Tesla Motors embodies the best and the smartest of business. The Silicon Valley-based automaker produces electric cars with price tags that reach into the six figures. They’re beloved of Hollywood celebrities who get a bargain in a status symbol, thanks to the generosity of taxpayers who have poured nearly a billion dollars into the company through loans, environmental credits and subsidies.
Last week, however, Tesla decided to show a little generosity of its own by opening its patents for all to use, free of charge. Why would Tesla, a company struggling to sell 20,000 cars a year, choose to throw away legal protections for its inventions?
There’s a reason for thrift. Technology companies sometimes employ more lawyers than engineers, and effort and energy goes for legal wrangling over whether one smartphone looks too much like another one than actually designing the next big thing. Giving up the exclusive use of intellectual property in such an atmosphere only seems crazy.
Elon Musk, the CEO of Tesla, is perfectly sane. The billionaire co-founder of PayPal says sharing the expertise and experience of his team of engineers with the rest of the world will strengthen his company. He might be right.
Mr. Musk says locking ideas behind walls of patents and legions of lawyers is the wrong approach. “Too often these days,” writes Mr. Musk on the Tesla blog, “they serve merely to stifle progress, entrench the positions of giant corporations and enrich those in the legal profession, rather than the actual inventors.”
Ditching patents is making a long-term bet. Electric vehicles make up only about 1 percent of total automotive sales in the United States. Before more people buy a plug-in, there must be a nationwide infrastructure enabling owners to plug in extension cords to get the juice to fuel their cars. If General Motors, Ford and Chrysler use his technology to build less expensive, mass-market electric cars, more plug-in stations will be built. That’s good for Tesla and its bottom line.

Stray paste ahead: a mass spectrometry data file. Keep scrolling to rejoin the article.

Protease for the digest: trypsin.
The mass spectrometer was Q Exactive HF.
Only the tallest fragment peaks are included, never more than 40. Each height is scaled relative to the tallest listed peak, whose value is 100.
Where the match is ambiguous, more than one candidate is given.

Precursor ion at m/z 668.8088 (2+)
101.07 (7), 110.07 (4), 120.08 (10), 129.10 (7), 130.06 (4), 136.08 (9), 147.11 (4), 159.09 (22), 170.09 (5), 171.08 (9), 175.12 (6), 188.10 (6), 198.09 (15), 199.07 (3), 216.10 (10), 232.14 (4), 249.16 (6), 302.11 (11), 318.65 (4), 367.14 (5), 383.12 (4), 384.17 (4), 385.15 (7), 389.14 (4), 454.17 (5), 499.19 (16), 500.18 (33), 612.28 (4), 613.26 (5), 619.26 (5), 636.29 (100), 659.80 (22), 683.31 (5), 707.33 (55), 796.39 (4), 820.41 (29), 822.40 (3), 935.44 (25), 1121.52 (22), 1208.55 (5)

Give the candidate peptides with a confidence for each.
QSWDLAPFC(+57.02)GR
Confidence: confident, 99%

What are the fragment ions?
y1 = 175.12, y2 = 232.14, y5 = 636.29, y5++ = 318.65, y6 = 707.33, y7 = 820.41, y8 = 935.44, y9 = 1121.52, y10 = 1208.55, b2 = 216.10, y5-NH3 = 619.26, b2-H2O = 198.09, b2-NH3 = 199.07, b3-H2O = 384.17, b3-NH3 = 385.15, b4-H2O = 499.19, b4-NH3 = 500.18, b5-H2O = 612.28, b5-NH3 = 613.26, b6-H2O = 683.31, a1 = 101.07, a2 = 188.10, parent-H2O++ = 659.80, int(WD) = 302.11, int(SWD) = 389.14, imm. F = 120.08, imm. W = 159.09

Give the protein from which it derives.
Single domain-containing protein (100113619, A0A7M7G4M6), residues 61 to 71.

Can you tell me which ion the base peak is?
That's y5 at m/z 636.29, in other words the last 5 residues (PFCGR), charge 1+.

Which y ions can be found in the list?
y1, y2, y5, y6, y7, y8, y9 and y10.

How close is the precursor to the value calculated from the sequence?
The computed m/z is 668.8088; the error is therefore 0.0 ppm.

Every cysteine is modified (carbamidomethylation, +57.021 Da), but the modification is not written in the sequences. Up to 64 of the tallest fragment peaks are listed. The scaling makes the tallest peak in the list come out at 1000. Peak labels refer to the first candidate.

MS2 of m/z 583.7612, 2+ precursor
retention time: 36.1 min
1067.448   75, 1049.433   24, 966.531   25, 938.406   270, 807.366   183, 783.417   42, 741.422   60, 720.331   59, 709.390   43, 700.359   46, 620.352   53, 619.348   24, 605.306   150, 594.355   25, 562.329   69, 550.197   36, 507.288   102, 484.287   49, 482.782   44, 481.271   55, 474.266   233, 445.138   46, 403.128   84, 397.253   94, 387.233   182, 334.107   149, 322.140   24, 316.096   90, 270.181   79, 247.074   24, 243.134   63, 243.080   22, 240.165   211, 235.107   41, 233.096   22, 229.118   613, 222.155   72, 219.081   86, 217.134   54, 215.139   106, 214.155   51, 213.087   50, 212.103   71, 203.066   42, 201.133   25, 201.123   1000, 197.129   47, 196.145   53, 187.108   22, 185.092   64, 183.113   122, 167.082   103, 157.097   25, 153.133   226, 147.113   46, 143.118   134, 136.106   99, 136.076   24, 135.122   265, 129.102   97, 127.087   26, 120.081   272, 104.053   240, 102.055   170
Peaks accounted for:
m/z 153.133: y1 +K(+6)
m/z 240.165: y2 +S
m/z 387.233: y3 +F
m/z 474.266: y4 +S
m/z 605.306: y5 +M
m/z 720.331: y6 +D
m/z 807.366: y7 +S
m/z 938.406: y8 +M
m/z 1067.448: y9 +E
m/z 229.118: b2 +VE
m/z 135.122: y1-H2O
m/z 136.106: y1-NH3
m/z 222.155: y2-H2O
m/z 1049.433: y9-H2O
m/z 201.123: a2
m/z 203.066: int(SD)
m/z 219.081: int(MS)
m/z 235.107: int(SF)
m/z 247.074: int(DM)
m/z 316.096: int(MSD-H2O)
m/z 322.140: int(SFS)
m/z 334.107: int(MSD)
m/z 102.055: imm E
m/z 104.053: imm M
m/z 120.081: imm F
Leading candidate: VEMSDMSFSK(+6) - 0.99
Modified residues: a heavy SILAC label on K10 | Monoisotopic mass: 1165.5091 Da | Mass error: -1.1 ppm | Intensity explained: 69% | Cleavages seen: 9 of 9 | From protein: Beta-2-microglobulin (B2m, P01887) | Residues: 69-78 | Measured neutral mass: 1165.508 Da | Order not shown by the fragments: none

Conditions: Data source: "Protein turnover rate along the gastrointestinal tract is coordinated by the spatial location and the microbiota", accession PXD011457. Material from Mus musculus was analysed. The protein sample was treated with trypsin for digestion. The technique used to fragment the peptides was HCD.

America must overhaul its patent system, especially in light of emerging technologies like 3-D printing. In the not so distant future Americans will be able to manufacture just about any three-dimensional object in a matter of minutes, at minimal cost, in their garage. Need a cup? Download the plans and hit the print button. Are the kids bored with their toys? Find new designs and print them. Mr. Musk used a 3-D printer to build a rocket engine.
The possibilities are as endless as the potential for legal battles. Mr. Musk describes the winning of a patent as the equivalent now of buying “a lottery ticket to a lawsuit.” Printing out a set of children’s blocks or a superhero action figure is an invitation to copyright lawyers to go into homes and argue over who owns what design.
Elon Musk, for one, has rejected this vision in favor of innovation and open competition. We should learn from him.